Having just returned from the International OCD Foundation conference in Washington, DC, I am inspired to share the experience and join the many OCD advocates in raising awareness and reducing the stigma that can keep many sufferers extremely isolated. Many people who have OCD say they have never met another person who has it. However, approximately one in forty adults and one in a hundred children are diagnosed with OCD. That means in a school of 2000 kids, roughly 20 of those students have some level or form of OCD. Wouldn’t it be nice it if they could share their experiences without shame? One of the main reasons that OCD goes undiagnosed for an average of 8 years is that people, especially kids, are very secretive about it. They feel like their thoughts are strange and their compulsions are even stranger. But their compulsions provide relief, and so sufferers become masters at hiding them. They pretend they forgot something so they can go back into a room to check something or for a just right feeling; they mask their tapping rituals as absent minded fidgeting; they ask for reassurance in increasingly creative ways so that oftentimes, or for a while at least, other people don’t notice the compulsive nature of these behaviors. The sad part is that individual with OCD suffer in silence thinking they are not just different but strange and maybe crazy. This couldn’t be further from the truth. People with OCD are highly intelligent, creative and resourceful. They exert much more energy and effort than the rest of us just to do the simple things in life like get dressed, get out the door or wash dishes because they are simultaneously managing the intrusive thoughts or urges that their brain almost constantly throws at them. The greatest thing we can do for an individual with OCD is to show our respect and admiration for the effort it takes them to do what we do without thinking.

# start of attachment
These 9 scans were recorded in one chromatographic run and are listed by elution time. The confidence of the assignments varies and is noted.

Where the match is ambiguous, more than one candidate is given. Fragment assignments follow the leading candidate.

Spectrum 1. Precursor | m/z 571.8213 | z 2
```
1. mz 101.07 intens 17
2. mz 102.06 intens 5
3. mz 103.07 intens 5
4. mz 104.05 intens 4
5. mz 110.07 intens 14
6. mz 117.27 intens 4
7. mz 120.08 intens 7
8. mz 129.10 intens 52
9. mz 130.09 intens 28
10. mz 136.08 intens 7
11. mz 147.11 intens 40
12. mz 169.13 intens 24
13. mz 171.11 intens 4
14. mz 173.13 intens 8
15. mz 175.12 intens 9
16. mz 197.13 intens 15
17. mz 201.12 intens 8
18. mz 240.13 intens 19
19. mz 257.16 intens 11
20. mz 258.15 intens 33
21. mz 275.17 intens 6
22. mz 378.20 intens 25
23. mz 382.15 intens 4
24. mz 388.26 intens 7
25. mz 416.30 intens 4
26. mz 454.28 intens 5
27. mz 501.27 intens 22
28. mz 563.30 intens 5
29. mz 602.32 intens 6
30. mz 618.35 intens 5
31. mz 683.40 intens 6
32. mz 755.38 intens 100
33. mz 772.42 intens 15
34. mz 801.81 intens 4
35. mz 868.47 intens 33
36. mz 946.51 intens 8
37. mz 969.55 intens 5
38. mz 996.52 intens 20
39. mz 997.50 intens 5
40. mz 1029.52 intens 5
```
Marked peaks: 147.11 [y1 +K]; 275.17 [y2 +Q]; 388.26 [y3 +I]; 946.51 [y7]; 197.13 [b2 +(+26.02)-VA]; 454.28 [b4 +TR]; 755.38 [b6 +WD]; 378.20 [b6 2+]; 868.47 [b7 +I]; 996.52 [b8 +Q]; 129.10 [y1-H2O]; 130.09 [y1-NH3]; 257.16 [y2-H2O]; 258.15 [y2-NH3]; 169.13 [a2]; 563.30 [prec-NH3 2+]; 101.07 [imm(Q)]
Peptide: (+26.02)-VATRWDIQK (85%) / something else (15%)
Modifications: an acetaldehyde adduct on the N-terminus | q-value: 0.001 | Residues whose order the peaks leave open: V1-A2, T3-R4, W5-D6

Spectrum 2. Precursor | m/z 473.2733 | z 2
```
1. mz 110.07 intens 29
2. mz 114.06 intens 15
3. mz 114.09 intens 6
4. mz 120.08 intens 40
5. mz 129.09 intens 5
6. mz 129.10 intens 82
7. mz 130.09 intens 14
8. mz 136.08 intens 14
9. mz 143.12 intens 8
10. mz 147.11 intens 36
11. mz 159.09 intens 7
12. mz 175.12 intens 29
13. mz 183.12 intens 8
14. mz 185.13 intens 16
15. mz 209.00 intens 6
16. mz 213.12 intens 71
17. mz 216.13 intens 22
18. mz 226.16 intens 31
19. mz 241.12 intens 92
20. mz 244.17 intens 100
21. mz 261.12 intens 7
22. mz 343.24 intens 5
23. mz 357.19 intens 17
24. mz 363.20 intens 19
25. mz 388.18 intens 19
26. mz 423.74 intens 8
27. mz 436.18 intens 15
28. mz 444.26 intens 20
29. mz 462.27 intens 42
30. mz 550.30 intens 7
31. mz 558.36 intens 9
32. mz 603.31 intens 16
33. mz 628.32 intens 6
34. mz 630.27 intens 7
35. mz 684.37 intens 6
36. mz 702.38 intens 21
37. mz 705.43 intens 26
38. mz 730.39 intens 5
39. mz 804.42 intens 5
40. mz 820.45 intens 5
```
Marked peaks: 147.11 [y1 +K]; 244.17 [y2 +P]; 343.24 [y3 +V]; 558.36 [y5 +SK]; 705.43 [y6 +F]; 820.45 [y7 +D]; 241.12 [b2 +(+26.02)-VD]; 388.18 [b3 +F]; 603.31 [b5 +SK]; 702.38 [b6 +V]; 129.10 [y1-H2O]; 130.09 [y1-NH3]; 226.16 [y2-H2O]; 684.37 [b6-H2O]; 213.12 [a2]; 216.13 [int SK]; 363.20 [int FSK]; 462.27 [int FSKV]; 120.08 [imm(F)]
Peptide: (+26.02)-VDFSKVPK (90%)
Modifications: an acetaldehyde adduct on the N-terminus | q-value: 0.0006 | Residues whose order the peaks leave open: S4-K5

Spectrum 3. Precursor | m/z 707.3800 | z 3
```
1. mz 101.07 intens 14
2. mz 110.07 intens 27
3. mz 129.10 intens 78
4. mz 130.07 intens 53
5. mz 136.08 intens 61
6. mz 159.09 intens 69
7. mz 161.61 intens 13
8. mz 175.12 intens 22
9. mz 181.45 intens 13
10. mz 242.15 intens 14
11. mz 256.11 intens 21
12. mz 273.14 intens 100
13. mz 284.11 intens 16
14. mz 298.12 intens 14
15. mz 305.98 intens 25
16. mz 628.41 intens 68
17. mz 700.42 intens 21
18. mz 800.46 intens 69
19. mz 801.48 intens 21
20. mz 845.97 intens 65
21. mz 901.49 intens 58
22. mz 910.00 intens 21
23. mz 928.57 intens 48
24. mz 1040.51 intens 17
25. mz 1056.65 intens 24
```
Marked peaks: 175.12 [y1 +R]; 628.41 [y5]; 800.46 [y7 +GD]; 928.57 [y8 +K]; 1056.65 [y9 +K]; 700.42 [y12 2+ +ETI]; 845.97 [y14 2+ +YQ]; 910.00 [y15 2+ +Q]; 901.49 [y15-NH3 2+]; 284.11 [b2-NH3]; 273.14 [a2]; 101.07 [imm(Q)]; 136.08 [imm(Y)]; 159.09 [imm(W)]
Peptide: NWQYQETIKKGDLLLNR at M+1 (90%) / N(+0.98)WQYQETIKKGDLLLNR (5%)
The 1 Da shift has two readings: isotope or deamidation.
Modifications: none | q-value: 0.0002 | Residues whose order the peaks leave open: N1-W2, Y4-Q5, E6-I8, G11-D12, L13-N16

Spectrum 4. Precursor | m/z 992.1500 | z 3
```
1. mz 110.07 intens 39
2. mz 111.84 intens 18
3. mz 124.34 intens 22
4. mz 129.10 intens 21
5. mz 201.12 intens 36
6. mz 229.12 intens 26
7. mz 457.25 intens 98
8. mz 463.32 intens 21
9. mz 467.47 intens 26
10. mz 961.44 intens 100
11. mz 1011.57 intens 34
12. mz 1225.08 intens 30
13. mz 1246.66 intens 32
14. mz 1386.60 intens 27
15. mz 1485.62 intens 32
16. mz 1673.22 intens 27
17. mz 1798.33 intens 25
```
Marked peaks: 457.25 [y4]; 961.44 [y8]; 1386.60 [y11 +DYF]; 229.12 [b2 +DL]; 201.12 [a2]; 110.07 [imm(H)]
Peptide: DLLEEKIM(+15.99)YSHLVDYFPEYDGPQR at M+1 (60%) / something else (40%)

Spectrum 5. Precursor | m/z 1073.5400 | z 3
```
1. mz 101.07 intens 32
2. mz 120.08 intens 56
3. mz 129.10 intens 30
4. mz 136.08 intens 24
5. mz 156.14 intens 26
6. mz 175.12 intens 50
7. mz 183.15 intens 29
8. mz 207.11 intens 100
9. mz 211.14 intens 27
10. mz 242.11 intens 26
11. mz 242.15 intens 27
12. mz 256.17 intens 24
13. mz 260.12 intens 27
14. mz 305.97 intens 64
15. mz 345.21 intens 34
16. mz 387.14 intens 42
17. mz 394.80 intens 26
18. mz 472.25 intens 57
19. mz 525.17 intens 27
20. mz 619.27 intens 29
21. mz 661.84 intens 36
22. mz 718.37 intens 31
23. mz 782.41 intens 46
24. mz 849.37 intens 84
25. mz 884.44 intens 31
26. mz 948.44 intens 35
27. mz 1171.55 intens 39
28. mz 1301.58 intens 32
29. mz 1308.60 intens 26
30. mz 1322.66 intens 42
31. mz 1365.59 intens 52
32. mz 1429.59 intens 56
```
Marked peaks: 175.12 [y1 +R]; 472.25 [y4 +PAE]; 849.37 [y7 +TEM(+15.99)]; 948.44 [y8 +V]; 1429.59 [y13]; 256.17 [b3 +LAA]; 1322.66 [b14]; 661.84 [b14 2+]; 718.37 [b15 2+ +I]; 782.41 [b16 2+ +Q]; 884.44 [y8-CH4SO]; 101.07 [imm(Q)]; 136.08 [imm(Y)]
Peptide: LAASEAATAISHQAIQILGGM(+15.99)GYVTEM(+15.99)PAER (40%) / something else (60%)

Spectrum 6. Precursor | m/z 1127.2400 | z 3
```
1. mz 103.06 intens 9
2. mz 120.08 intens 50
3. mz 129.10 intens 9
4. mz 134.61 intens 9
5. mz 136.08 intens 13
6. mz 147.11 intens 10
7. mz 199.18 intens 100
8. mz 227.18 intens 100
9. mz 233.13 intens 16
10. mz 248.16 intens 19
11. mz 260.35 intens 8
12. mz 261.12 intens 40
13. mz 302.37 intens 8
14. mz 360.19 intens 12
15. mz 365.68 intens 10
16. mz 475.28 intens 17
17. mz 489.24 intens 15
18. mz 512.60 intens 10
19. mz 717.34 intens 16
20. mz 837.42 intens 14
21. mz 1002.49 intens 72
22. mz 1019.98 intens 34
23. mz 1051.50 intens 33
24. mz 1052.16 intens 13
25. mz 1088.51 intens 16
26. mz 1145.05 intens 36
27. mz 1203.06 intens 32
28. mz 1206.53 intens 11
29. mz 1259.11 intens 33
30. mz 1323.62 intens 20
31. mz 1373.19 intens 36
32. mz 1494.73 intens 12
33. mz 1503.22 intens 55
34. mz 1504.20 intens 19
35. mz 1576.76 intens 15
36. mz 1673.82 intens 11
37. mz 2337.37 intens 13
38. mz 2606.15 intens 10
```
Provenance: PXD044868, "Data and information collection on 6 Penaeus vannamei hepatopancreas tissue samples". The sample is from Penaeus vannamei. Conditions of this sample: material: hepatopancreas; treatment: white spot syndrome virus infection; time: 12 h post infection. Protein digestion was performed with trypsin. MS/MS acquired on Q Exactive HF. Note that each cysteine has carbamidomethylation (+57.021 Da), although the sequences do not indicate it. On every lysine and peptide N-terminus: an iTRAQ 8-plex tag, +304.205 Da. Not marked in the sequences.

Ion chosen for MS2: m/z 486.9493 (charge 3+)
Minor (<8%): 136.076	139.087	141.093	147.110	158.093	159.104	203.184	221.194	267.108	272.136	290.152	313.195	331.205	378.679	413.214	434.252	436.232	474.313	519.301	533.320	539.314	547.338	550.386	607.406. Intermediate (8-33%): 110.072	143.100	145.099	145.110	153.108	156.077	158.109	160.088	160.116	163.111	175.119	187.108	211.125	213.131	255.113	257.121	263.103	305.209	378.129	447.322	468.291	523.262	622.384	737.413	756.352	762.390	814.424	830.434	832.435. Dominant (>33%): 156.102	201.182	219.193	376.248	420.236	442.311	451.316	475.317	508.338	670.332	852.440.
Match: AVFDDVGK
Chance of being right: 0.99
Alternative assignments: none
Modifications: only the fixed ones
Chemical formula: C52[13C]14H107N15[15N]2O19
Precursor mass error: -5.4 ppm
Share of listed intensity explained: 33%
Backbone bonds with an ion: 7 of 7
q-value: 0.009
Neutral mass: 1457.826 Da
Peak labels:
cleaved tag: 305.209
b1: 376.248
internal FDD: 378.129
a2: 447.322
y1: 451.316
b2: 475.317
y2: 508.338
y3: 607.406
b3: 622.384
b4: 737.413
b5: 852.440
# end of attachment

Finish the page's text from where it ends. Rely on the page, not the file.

The Annual OCD conference began in 1993 and, this year, was attended by close to 2000 people. Surrounded by others who share similar experiences, sufferers and their family members find support and resources that can help to lift that isolation and reduce the shame and stigma of being different. Clinicians, researchers, and treatment providers also convene to share information, experiences and success stories. In recent years, the International OCD Foundation (IOCDF) has built up their track that focuses on kids, teens and their families. There are support groups, social events, movie screenings as well as workshops and seminars specifically geared toward specific age groups including kids, teens and young adults. I had the opportunity to run a support group for parents of kids with OCD for the second year in a row, and again I was struck by the strength and encouragement that parents gain from one another. I was also able to attend a few of the teen seminars as a parent with my teen daughter, and to watch a young people openly shared their struggles and relate to one another without judgement.
My daughter and I met many young people who are leading the way toward greater acceptance and even pride. It was a beautiful, inspiring and educational experience.
More information can be found below
International OCD Foundation and the Southern California Affiliate
For information about Childhood OCD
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